Dubai: A global business survey released on Tuesday indicates that Middle East information technology firms may be experiencing the highest level of vacancies of skilled IT staff in the world.

According to a survey of 3,169 respondents from 105 countries on the global skills IT landscape, professionals in the Middle East technology sector said they believe that there are large tech-sector holes in their region.

The survey did not track actual positions recorded within each corporation but asked IT professionals for their take on the state of their industry within their respective countries and regions.

Kathryn Cave, editor of IDG Connect International, a global IT research firm, told Gulf News on Tuesday from the UK that, "according to the survey findings, 71 per cent of the respondents believe that the Middle East currently has a medium or high volume of IT vacancies — the highest globally — and almost 68 per cent think that senior technical skills are the most in demand."

Comparative chart

The Middle East response compares to feedback from North America where around four per cent of respondents reported a high volume of vacancies.

The survey suggested that Australia and New Zealand have the second highest volume of vacancies at around 55 per cent while Europe ranked third with 50 per cent of respondents indicating they had openings in IT departments.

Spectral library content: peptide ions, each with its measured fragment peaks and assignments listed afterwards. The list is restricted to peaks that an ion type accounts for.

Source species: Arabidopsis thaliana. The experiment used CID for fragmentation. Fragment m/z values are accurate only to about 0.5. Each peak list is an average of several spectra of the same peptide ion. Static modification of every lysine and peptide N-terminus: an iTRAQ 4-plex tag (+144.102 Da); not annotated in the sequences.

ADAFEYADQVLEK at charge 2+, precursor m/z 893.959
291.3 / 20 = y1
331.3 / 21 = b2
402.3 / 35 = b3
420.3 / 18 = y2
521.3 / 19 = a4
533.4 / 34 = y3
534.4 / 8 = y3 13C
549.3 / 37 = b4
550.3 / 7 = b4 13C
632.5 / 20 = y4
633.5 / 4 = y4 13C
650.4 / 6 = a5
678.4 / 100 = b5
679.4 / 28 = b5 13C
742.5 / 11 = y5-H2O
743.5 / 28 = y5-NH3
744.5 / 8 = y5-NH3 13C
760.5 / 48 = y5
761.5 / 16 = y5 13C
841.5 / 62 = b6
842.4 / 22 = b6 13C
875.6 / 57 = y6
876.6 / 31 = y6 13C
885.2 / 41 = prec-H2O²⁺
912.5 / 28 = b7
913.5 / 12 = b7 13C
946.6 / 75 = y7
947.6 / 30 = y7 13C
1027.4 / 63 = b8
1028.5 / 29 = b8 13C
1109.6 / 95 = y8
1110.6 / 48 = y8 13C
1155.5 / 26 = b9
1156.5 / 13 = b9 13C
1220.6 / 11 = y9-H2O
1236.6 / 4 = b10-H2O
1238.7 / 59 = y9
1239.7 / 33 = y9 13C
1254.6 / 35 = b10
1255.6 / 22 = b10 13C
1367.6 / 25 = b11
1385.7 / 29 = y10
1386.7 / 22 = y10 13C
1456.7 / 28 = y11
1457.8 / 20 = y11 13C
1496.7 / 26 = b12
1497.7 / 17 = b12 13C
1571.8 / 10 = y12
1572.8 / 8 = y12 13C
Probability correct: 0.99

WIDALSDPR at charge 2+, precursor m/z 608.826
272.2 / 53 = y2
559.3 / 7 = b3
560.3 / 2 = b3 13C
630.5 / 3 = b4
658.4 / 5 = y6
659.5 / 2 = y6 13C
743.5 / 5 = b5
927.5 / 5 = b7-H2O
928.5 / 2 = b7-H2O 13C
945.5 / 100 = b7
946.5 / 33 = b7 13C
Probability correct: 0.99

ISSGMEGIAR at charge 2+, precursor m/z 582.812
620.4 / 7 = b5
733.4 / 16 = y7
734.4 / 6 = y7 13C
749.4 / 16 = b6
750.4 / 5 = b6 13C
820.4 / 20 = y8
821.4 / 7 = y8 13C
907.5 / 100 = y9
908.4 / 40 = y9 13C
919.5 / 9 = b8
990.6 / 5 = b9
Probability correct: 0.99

Cave noted that those in the Middle East who participated in the survey were from the higher rungs of the IT sector and were speaking from some experience.

"The majority of those who took part held senior IT roles, and 41 per cent from the Middle East had been in their current jobs for two to five years, while 36 per cent had been in their jobs for five-plus years," Cave said.

"The highest volume of perceived job vacancies [accumulated] is in the Middle East, with 60 per cent estimating ‘a medium volume' of vacancies and 11 per cent estimating ‘a high volume' of vacancies [adding up to 71 per cent]," she said.

"This means the Middle East has the lowest estimate for ‘very few' vacancies: 14 per cent, compared to 43 per cent from North America."

Reasons proffered by respondents for high vacancy rates varied from economic uncertainty and entry level workers to the transient nature of the expanding Middle East markets which may experience higher churn rates than more established markets.

By the numbers

Information technology professionals surveyed were asked to list the most likely causes of high vacancy rates in the Middle East and responded with the following:

  • 59 per cent blame the economy
  • 61 per cent blame poor IT training
  • 20 per cent see lack of interest in IT careers
  • 52 per cent believe the best IT talent moves abroad
  • 43 per cent say rapid market expansion does not allow IT skills to keep up
  • 61 per cent believe employment issues occur due to entry level IT workers who have a different work ethic compared to older employees.

Source: The Global IT Skills Landscape/IDG Connect International